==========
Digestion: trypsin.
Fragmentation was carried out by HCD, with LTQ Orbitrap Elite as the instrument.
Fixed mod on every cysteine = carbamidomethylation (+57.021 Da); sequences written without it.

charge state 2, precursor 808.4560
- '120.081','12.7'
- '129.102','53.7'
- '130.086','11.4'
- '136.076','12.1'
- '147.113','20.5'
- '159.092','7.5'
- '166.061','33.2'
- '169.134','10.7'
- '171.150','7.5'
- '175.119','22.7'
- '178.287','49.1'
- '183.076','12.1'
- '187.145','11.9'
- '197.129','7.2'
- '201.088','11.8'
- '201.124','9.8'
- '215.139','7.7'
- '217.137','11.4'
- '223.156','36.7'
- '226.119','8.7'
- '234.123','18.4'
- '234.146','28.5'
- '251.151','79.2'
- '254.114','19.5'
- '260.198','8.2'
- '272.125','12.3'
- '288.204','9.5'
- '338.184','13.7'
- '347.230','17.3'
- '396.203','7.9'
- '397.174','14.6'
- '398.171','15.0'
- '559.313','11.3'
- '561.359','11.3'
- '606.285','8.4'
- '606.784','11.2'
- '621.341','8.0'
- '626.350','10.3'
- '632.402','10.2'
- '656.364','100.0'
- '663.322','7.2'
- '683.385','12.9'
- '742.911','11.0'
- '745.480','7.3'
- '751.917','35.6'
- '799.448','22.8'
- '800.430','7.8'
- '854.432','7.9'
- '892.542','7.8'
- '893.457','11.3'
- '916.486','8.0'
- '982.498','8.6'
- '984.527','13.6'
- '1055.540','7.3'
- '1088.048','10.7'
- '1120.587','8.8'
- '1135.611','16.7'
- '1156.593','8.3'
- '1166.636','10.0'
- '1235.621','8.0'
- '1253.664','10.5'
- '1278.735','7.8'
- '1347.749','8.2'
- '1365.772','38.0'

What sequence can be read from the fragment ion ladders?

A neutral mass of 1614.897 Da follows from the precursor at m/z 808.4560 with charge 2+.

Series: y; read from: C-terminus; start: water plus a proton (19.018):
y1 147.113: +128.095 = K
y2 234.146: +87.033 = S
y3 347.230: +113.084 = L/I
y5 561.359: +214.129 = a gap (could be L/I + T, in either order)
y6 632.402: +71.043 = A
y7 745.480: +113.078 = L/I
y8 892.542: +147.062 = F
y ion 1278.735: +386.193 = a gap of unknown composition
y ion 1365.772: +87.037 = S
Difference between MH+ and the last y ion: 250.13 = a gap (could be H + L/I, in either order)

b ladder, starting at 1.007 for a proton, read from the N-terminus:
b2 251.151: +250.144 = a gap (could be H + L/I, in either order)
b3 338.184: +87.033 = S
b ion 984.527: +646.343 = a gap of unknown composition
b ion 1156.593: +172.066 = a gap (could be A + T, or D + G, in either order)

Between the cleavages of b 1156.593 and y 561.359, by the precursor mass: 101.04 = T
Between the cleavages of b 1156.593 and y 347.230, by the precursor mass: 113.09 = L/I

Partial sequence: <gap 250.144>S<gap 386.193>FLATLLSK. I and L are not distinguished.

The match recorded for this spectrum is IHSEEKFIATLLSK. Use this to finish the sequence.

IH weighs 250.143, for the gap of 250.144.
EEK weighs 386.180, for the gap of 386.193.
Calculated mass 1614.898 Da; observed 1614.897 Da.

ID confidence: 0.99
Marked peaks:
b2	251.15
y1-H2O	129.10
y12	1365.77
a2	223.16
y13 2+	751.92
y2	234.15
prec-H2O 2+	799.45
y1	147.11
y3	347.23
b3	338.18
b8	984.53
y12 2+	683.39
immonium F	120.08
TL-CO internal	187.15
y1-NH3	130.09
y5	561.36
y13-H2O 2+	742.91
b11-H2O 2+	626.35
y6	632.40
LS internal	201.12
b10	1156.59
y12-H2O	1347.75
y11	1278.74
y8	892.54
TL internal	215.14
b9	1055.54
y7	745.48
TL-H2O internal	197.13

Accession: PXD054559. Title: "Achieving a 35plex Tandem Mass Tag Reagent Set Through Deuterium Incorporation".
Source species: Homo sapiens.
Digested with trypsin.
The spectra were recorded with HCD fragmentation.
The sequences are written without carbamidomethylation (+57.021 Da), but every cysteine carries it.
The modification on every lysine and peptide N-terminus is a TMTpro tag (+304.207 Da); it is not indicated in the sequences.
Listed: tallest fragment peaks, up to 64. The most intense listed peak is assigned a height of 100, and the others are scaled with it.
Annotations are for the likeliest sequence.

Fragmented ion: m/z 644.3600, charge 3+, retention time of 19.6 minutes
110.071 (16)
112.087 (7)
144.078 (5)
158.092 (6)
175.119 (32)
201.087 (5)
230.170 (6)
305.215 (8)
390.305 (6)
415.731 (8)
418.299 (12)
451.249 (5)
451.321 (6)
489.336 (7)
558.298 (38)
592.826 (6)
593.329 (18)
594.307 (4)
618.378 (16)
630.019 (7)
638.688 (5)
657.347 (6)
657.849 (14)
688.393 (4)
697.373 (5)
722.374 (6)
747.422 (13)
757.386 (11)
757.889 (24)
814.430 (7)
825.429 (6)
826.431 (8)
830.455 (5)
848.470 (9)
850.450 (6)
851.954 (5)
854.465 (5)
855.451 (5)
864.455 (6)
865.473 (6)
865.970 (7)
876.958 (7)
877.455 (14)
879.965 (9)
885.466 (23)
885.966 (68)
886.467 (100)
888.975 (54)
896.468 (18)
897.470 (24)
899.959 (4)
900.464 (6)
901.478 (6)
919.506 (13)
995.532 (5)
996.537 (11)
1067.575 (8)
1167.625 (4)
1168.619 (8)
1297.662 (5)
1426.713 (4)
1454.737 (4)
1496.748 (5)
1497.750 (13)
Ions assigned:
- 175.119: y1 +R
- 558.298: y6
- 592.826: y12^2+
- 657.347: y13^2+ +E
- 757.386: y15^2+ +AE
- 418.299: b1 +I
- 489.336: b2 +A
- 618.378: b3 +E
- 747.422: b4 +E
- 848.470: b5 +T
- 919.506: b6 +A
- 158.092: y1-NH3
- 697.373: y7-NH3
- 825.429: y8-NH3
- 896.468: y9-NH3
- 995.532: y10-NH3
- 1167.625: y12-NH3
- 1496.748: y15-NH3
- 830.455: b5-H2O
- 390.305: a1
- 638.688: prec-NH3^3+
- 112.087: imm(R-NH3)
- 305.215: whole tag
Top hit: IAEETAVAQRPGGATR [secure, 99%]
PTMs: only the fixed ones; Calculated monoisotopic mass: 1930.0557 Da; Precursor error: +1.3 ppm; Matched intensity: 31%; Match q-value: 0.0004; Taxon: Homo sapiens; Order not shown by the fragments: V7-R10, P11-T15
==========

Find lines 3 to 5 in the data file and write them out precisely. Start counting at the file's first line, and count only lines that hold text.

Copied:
Fixed mod on every cysteine = carbamidomethylation (+57.021 Da); sequences written without it.

charge state 2, precursor 808.4560
- '120.081','12.7'